Who built such great walls for these Italian towns? We know that tribes of Italic-speaking shepherds moved out of the Apennines into this area near the Tyrrhenian coast, centuries before Christ. They were good with animals and they knew how to build Romulus-style stone huts. They were not capable of cutting huge blocks and building huge walls–even if most of these polygonal walls were built on sites where they could be lowered rather than raised into place.
The undoubted answer to the riddle is that masons and architects came to Italy from the eastern Mediterranean. Who or when, we just don’t know. The Mediterranean has been a highway for migration for almost ten thousand years; even after people learned to write, many centuries passed before the story of their moves was written down. Norba became a Roman colony in 492 B.C., and it was already a large place then, as we are told by Dionysius of Halicarnassus, who wrote at the time of Christ. Dionysius was a Greek, which may in part explain why so many of the invaders of Italy he tells about came from Greece–Trojans, Pelasgians, Tyrrhenians, etc. Someday, I hope in my lifetime, DNA studies will have much more to tell us about early Mediterranean migration. Dionysius, we may find, told fables based on fact.
Consider Sardinia, that large island which is such a different part of Italy. After the Romans conquered the Carthaginians, who had held the Sardinian coast for centuries, Sardinia became in 227 B.C. an overseas province of Rome’s growing empire. But although the Romans held the coasts, the people of the inland forests and granite mountains continued to resist Roman rule. They more or less kept that up for two millennia; brigands roamed the Sardinian highlands into the twentieth century, and their sons became kidnappers who were still a plague when I first reached Italy. Where did the ancestors of these Sards first come from?
More than a thousand years before Christ, archaeology tells us, a seafaring people invaded Sardinia and started building the stone towers called nuraghi, hundreds of which still dot the island. The invaders could not write and so we do not know what they called themselves–but far to the east the Egyptians had just recorded, in the early twelfth century B.C., how Ramses III successfully defended his kingdom against wild “sea peoples” coming from the north. One of these peoples, the Egyptians wrote, were the Shardan. They may well have been the ancestral Sards. I have seen in the museum at Cagliari a large copper ingot brought to Sardinia, around that time, from the eastern Mediterranean. The Shardan, I decided, must have stolen it from some Egyptian warehouse.
Back to Romulus. He himself was hardly an Italian aborigine, but rather the descendant of an immigrant from the eastern Mediterranean named Aeneas. Educated people all know that Virgil wrote the Aeneid, a little before the time of Dionysius, as a kind of Roman continuation of the Iliad. The Romans were pleased to know that their founder came from an honorable lineage; Aeneas, Virgil wrote, had been a Trojan hero. When I was a schoolboy I understood that this was all pure fiction; but it was not.
The next time you go to Rome, take a half-day to go to Pomezia, just south of the Alban hills, a few miles inland from the sea. The town is unlovely but the new Pomezia museum contains some of the most beautiful terracotta statues of women that I know, dating from several centuries before Christ. It also contains exhibits that trace the story of Aeneas in Italy back to at least the eighth century B.C. You may well leave Pomezia convinced that someone, whose name may have been Aeneas, landed on the nearby coast a millennium or so before Christ–and married the daughter of the king of the local Latins–and had a descendant named Romulus. Not just Virgil but Dionysius gives a detailed account of all this. Dionysius dates the founding of Rome to 431 years after the fall of Troy. That equates well with the destruction of the city archaeologists call Troy VII-a at Hisarlik, in Turkey, around 1190 B.C., and the subsequent founding of Rome around 750.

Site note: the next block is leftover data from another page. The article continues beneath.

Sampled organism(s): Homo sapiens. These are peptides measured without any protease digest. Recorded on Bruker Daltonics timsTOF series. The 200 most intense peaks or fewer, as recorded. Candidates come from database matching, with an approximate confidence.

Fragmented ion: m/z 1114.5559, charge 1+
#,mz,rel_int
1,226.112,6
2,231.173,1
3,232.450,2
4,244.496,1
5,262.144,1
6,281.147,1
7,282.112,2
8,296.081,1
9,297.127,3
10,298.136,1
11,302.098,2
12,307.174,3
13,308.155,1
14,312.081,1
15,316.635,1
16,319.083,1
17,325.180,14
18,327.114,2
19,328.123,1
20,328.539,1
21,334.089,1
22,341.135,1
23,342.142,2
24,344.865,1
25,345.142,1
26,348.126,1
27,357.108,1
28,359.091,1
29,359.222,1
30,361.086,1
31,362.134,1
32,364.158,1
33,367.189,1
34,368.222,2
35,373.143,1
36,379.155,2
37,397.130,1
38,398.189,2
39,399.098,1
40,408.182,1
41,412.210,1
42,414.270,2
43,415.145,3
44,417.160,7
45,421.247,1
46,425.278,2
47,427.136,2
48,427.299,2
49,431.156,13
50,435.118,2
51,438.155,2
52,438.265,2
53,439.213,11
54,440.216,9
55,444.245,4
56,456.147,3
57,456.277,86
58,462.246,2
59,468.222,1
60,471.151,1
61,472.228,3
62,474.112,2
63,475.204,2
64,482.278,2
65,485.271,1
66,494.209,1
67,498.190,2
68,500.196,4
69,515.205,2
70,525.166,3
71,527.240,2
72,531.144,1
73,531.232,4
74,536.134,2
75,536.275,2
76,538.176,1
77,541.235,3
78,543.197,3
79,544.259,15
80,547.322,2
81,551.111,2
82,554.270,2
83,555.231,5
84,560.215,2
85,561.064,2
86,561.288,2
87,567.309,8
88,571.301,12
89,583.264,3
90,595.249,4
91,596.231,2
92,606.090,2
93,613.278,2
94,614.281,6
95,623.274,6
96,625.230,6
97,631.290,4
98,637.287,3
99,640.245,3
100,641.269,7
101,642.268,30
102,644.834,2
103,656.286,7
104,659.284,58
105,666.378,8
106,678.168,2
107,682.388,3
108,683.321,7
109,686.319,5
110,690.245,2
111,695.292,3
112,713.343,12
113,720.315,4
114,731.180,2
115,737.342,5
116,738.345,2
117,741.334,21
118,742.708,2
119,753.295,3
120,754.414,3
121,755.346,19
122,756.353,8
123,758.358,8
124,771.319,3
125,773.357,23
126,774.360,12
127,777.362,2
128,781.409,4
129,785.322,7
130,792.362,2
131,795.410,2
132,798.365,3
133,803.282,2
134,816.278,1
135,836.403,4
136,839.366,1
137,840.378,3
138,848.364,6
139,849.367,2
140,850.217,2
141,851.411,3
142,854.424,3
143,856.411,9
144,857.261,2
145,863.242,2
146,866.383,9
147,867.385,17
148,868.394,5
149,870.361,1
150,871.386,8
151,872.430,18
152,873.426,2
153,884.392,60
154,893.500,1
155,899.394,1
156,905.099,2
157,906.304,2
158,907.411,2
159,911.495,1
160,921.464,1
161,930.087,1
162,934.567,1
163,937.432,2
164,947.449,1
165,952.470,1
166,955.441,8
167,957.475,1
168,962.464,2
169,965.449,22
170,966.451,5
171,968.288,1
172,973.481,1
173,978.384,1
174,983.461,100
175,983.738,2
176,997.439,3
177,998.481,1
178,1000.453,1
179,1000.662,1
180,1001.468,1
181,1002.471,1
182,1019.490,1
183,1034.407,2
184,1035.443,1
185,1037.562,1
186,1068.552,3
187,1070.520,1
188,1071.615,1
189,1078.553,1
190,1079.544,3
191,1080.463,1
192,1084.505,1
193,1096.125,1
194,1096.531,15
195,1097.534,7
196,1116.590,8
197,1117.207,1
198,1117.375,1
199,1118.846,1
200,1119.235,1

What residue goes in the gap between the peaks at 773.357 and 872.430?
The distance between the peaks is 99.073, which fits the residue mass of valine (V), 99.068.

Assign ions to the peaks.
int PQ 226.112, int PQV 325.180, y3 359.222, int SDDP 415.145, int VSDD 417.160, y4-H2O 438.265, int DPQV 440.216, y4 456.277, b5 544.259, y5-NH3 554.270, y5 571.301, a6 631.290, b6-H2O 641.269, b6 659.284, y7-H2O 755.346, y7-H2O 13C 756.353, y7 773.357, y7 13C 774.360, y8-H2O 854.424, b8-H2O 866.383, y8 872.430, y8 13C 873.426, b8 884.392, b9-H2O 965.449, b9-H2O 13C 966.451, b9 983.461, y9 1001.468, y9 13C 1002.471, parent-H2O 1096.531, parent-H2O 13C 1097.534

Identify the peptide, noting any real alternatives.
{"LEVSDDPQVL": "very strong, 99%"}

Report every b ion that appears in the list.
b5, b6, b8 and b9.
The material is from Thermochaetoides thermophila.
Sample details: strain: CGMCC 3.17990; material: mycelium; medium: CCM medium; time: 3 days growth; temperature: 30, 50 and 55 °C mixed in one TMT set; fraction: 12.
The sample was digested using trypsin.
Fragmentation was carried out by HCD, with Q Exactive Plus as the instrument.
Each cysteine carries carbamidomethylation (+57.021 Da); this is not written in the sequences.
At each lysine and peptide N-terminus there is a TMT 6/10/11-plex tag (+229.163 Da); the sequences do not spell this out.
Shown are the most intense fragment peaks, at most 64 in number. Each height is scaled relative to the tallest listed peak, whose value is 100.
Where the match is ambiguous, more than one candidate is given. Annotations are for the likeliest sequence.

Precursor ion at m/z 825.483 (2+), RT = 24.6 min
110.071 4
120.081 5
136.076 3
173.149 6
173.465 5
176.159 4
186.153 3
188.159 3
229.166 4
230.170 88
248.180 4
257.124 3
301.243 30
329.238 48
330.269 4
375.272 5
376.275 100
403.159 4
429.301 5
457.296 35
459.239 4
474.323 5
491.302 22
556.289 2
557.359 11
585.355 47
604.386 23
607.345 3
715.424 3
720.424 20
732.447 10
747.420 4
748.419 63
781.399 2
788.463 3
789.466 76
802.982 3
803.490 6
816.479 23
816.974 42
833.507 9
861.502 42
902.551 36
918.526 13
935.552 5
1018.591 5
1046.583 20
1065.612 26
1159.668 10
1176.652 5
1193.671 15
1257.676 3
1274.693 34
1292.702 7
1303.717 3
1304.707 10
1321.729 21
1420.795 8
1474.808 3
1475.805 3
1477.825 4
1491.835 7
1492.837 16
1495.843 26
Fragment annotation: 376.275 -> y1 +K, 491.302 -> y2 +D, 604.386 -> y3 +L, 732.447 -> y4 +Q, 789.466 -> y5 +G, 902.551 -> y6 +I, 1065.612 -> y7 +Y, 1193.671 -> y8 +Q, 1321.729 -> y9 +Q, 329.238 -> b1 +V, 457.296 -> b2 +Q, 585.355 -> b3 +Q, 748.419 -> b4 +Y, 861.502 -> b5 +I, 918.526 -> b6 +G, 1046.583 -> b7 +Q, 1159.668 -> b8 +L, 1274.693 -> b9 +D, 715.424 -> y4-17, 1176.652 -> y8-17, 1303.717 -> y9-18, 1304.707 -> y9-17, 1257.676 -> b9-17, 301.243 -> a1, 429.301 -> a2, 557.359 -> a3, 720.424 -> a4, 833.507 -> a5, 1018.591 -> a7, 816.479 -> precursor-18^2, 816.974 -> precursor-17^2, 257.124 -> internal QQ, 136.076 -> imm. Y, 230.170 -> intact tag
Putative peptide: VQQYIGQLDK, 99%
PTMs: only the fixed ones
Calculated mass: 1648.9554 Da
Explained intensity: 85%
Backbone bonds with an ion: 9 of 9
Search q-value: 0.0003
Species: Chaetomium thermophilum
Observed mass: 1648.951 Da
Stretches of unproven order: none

Migration to Italy has never stopped since Aeneas. If you take the autostrada that leads inland from Rome to the mountains of the Abruzzo, a few miles beyond Tivoli you may catch sight of a town high up on the right, a vertical half-mile above the road. This is Saracinesco, and it was founded by a band of Saracen raiders from North Africa around 890 A.D. A thousand years later, Ferdinand Gregorovius wrote that the people of Saracinesco still had different customs and dress. More recently yet, a friend of mine who grew up nearby–Pietro Del Gallo, Marchese di Roccagiovine–could remember how before World War II the Saracinesco people still had a distinct dialect, shot through with words derived from Arabic.
Or take the Albanians. The Turks finally conquered Albania’s national hero, Skanderbeg, in the late 1400s. There was an Albanian exodus to Italy, and today there are as many as a million Albanian-Italians, the Arberesh, some of whom still preserve in their villages the language of pre-Ottoman Albania. But that is not all. Unrest and poverty in Albania after the end of Communist rule in 1992 led to yet a new Albanian exodus to Italy, mainly of working-class men. The Italians were worried about the influx, but a decade later the new Albanians are gainfully employed in the Italian countryside, saving their money to send home to their wives and to build the new houses one sees rising in the outskirts of Tirana.
Nor would Italian readers want me to ignore the other new immigrants. They come from Sierra Leone, Tunisia, Kurdistan, Sri Lanka, the Philippines, China–and even America. The Italians call them, not impolitely, extracomunitari because they come from outside the European Union. Many of them come, indeed, from outside the largely white, Christian, Indo-European world, and they present a serious political and societal problem in Italy. The Italians, however, are in the main not chauvinists, not xenophobic. The Latins accepted Aeneas and crew, admittedly after some fighting, and today’s Italy is by and large accepting these new crews, too–which is more than can be said for some other countries that are not our subject here.
Peter Bridges is a former ambassador to Somalia and cofounder of the Elk Mountains Hikers Club in Colorado. He was born in New Orleans, grew up in Chicago, and studied at Dartmouth College and Columbia University. Aside from CLR, his articles, essays, and reviews have appeared in the “Christian Science Monitor,” “Foreign Service Journal,” “Los Angeles Times,” “Michigan Quarterly Review,” “Notes and Records of the Royal Society of London,” “Virginia Quarterly Review,” “Washington Times,” and elsewhere. Beyonce Net Worth